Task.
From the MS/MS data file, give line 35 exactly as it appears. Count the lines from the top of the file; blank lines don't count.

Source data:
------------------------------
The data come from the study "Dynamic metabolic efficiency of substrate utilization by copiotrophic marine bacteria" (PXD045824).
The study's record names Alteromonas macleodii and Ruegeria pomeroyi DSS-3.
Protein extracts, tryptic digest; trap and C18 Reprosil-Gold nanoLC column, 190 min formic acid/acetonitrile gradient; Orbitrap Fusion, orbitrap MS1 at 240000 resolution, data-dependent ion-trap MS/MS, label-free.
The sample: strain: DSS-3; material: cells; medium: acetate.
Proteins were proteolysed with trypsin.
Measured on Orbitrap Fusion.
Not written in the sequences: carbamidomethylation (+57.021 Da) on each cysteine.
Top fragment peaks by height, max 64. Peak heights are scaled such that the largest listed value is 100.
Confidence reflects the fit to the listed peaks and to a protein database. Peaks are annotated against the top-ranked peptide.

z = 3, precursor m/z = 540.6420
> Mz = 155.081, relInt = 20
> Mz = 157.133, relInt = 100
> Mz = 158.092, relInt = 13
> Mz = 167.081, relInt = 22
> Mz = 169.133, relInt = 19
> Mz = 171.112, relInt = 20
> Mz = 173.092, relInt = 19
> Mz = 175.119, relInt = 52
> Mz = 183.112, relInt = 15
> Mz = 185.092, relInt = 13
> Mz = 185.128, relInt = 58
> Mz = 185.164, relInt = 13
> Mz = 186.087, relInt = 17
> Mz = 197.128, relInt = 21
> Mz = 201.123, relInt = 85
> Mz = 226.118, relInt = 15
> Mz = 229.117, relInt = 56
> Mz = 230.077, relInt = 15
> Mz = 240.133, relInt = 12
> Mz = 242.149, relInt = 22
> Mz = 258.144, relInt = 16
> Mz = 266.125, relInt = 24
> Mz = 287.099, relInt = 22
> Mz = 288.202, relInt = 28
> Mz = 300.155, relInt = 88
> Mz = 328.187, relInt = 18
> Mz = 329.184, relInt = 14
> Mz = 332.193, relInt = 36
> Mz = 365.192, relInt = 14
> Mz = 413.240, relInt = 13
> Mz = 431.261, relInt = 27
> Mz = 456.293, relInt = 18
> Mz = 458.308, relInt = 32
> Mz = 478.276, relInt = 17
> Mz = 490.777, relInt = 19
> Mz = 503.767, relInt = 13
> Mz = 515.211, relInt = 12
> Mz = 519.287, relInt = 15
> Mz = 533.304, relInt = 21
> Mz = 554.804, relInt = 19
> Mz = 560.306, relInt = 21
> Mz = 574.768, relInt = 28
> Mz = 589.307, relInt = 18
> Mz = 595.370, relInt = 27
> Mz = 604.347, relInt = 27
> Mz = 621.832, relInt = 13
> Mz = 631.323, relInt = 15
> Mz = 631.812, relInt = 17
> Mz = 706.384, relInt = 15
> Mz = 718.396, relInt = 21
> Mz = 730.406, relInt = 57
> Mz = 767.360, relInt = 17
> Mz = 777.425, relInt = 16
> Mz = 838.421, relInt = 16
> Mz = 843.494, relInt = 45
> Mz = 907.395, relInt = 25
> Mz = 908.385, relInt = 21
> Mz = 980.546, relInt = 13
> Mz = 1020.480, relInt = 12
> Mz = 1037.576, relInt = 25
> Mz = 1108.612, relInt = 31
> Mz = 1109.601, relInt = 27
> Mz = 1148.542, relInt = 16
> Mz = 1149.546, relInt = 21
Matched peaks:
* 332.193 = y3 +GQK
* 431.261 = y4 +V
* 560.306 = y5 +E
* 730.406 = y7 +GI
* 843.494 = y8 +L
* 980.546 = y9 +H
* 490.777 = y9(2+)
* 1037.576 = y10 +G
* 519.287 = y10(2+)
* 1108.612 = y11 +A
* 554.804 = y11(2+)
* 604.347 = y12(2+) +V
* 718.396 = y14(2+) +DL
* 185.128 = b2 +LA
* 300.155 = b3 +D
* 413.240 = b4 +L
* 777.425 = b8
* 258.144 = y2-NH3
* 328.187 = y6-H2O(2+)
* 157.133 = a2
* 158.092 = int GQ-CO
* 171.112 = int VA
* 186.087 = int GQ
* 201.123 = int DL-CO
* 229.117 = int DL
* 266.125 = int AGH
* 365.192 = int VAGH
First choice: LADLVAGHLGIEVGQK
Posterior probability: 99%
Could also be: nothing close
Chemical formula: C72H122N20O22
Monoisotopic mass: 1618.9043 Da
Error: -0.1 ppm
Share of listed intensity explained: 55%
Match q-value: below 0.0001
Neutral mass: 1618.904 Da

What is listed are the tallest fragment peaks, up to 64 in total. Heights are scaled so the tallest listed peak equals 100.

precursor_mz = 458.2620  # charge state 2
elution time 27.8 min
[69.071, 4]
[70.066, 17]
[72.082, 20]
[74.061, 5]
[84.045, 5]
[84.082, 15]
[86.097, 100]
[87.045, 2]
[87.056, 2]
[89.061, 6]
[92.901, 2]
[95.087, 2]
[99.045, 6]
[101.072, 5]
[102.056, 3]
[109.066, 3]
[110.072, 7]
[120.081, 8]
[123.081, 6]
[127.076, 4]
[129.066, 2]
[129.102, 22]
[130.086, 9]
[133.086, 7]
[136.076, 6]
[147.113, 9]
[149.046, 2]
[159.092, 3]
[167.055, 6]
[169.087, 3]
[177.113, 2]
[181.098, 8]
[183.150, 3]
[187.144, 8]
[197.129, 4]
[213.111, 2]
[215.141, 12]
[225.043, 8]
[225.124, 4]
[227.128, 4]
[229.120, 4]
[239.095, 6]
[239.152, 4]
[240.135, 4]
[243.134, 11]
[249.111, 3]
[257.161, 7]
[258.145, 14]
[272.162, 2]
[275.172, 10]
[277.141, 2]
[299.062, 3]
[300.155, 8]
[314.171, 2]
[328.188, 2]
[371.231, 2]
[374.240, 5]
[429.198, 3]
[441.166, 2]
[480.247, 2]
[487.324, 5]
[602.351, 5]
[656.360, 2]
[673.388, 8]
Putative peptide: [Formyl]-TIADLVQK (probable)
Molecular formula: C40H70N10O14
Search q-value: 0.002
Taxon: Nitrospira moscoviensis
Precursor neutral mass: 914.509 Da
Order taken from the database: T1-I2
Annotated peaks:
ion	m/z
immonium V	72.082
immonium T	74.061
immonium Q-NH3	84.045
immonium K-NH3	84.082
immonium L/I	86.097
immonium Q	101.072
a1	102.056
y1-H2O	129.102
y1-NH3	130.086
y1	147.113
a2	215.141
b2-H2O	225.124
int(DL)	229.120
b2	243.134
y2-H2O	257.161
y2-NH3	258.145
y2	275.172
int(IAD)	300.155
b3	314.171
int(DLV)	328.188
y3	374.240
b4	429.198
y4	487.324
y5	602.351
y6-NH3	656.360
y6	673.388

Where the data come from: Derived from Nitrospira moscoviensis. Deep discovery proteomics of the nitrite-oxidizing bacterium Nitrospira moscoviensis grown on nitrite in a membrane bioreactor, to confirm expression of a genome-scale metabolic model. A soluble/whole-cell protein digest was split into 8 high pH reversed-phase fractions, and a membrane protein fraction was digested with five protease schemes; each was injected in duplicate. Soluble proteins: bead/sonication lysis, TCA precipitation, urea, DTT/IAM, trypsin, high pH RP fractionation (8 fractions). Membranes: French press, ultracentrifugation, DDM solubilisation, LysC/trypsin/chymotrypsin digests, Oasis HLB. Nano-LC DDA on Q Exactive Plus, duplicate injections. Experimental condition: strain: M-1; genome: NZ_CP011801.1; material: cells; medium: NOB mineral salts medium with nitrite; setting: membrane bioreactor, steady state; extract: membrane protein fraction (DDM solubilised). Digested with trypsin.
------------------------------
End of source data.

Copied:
> Mz = 300.155, relInt = 88